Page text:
Electrical Engineer Gets Five Years in Prison for Selling Missile Technology to China

By Isabel van Brugen
Isabel van Brugen
Isabel van Brugen
Reporter
Isabel van Brugen is an award-winning journalist and currently a news reporter at The Epoch Times. She holds a master's in newspaper journalism from City, University of London.
July 23, 2021 Updated: July 23, 2021

An electrical engineer from Los Angeles who plotted to steal missile technology and sell it to a Chinese company has been sentenced to more than five years in prison.

U.S. District Judge John A. Kronstadt sentenced Yi-Chi Shih, 66, of Hollywood Hills, to 63 months—or more than five years—in prison for his role in the scheme. He was also ordered to pay $362,698 in restitution to the Internal Revenue Service (IRS) and the judge fined him $300,000.

Shih was arrested in January 2019 after he was found to have been involved in an illegal scheme to obtain monolithic microwave integrated circuits (MMICs) from an unnamed American company and smuggle them to the Chinese company Chengdu GaStone Technology (CGTC), which was placed on the Commerce Department’s Entity List in 2014.

He was convicted on one count of conspiracy to violate the International Emergency Economic Powers Act and the Export Administration Regulations.

Shih was also convicted of four counts of mail fraud, two counts of wire fraud, one count of conspiracy to gain unauthorized access to a protected computer to obtain information, one count of making false statements to an FBI agent, three counts of subscribing to a false tax return, and four counts of making false statements to the IRS about his foreign assets.

Court papers state that Shih defrauded a U.S. company that manufactured broadband, high-powered semiconductor chips which have several commercial and military applications.

The semiconductor chips, also known as MMICs, are used in missiles, missile guidance systems, fighter jets, electronic warfare, electronic warfare countermeasures, and radar applications. Those exported by Shih to China were intended for AVIC 607, a state-owned entity.

According to court documents, Shih was president of CGTC, which was building an MMIC manufacturing facility in the city. The company was placed on the list “due to its involvement in activities contrary to the national security and foreign policy interest of the United States—specifically, that it had been involved in the illicit procurement of commodities and items for unauthorized military end use in China.”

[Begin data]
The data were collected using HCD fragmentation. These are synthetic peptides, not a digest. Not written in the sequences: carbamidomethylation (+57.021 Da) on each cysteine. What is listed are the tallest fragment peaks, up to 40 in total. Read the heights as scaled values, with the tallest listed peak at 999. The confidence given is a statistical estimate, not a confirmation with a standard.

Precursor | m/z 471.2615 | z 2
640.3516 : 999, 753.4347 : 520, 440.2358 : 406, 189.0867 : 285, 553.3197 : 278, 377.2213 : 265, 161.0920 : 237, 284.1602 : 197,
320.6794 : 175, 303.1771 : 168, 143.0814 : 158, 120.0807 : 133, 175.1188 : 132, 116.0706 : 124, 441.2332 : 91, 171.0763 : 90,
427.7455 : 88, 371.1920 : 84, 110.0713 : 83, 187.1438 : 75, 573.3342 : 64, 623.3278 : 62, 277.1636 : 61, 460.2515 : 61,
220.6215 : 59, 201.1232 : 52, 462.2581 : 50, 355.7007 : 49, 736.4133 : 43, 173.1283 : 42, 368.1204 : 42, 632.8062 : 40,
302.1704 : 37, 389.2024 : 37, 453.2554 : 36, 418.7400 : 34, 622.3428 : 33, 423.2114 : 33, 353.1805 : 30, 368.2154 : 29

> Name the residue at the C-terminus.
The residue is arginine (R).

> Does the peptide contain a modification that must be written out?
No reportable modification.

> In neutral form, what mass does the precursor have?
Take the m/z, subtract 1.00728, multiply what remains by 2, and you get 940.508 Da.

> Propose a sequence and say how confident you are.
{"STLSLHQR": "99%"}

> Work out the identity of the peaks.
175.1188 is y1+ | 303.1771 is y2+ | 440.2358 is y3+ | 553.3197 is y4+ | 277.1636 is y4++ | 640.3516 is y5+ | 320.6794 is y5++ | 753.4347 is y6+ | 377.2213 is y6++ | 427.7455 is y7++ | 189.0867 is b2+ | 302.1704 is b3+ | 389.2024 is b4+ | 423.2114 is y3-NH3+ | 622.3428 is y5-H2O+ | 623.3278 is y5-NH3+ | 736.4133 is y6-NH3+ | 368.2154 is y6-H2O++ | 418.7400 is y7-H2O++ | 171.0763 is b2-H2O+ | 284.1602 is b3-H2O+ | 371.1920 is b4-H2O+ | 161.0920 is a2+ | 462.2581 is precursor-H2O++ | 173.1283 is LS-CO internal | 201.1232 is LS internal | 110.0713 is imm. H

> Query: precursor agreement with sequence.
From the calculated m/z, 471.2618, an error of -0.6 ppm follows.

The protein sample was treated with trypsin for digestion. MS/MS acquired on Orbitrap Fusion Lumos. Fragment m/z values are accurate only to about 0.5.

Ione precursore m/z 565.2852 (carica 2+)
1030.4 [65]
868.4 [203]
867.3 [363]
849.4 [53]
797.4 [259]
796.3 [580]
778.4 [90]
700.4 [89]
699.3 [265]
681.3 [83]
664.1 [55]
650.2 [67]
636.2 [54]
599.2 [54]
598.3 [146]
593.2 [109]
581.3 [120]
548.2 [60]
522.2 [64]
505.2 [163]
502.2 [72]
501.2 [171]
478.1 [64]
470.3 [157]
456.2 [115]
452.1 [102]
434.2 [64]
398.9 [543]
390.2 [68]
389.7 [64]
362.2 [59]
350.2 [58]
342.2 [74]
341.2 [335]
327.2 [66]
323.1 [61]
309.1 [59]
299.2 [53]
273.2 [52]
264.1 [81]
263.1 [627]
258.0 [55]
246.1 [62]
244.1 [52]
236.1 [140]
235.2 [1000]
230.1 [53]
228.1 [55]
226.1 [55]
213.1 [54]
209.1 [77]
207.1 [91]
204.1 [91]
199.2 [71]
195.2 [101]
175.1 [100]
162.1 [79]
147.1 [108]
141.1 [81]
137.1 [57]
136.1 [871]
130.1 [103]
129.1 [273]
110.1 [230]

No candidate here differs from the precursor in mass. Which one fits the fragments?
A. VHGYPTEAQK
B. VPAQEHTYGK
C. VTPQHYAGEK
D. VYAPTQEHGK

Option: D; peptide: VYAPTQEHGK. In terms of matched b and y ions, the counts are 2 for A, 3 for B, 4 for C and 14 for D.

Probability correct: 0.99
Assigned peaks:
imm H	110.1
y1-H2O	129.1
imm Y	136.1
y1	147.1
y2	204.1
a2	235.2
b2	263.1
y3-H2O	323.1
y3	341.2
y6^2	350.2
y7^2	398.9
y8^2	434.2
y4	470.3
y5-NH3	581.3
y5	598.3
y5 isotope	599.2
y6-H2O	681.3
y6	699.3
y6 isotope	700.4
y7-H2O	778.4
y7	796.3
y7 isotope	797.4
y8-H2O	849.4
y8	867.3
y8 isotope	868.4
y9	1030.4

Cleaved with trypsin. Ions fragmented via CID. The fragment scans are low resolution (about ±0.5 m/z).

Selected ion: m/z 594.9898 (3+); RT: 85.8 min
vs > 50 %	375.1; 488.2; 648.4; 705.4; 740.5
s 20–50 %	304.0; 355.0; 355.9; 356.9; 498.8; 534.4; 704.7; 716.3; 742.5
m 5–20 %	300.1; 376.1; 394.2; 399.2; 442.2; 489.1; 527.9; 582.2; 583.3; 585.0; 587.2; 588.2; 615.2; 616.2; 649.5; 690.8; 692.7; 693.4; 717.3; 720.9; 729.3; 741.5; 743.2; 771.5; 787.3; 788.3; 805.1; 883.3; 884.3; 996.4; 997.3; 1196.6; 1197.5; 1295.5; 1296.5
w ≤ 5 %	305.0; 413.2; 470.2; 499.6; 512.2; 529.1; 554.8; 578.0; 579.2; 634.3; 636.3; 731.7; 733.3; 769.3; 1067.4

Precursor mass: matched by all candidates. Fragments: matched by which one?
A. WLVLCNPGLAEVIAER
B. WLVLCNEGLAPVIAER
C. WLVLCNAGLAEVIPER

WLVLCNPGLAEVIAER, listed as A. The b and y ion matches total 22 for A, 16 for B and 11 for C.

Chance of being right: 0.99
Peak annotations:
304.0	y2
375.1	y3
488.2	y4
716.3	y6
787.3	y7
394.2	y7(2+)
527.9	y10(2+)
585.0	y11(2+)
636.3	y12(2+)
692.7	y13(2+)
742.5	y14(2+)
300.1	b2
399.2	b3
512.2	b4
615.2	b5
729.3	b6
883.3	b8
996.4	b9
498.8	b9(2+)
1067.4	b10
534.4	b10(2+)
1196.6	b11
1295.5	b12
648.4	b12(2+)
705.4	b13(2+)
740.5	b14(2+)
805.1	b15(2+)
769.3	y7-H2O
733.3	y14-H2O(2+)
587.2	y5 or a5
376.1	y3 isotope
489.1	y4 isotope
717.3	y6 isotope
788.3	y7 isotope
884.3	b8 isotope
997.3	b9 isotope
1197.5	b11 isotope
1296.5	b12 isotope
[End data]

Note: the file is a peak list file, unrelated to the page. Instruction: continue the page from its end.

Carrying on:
The case is just one of many examples of federal prosecutions focused on the theft of U.S. intellectual property for the benefit of China.

In April, former Coca-Cola employee You Xiaorong was convicted of stealing trade secrets relating to the coating of beverage containers from U.S. companies. You then planned to use the technology to manufacture the coating for the global market.

In June 2020, Chinese professor Zhang Hao was found guilty of economic espionage and stealing wireless technology from U.S. companies for the benefit of the Chinese regime. The technology in question filters out unwanted signals in wireless devices, such as mobile phones and tablets, and has both consumer and military applications.

U.S. Senate and House lawmakers in May reintroduced a bill, called the Protecting America from Spies Act, that would deny visas to aliens who have stolen U.S. intellectual property or committed espionage—particularly those with ties to the Chinese Communist Party (CCP).

“We know that the Chinese Communist Party will spare no effort to steal from, and exploit, American companies and universities,” Sen. Marco Rubio (R-Fla.) said in a May 20 statement.

“If a Chinese citizen has spied on us before, we should absolutely assume he or she will do so again. This legislation prevents repeat offenders from gaining access to our country,” he said.

Isabel van Brugen
Isabel van Brugen
Reporter
Isabel van Brugen is an award-winning journalist and currently a news reporter at The Epoch Times. She holds a master's in newspaper journalism from City, University of London.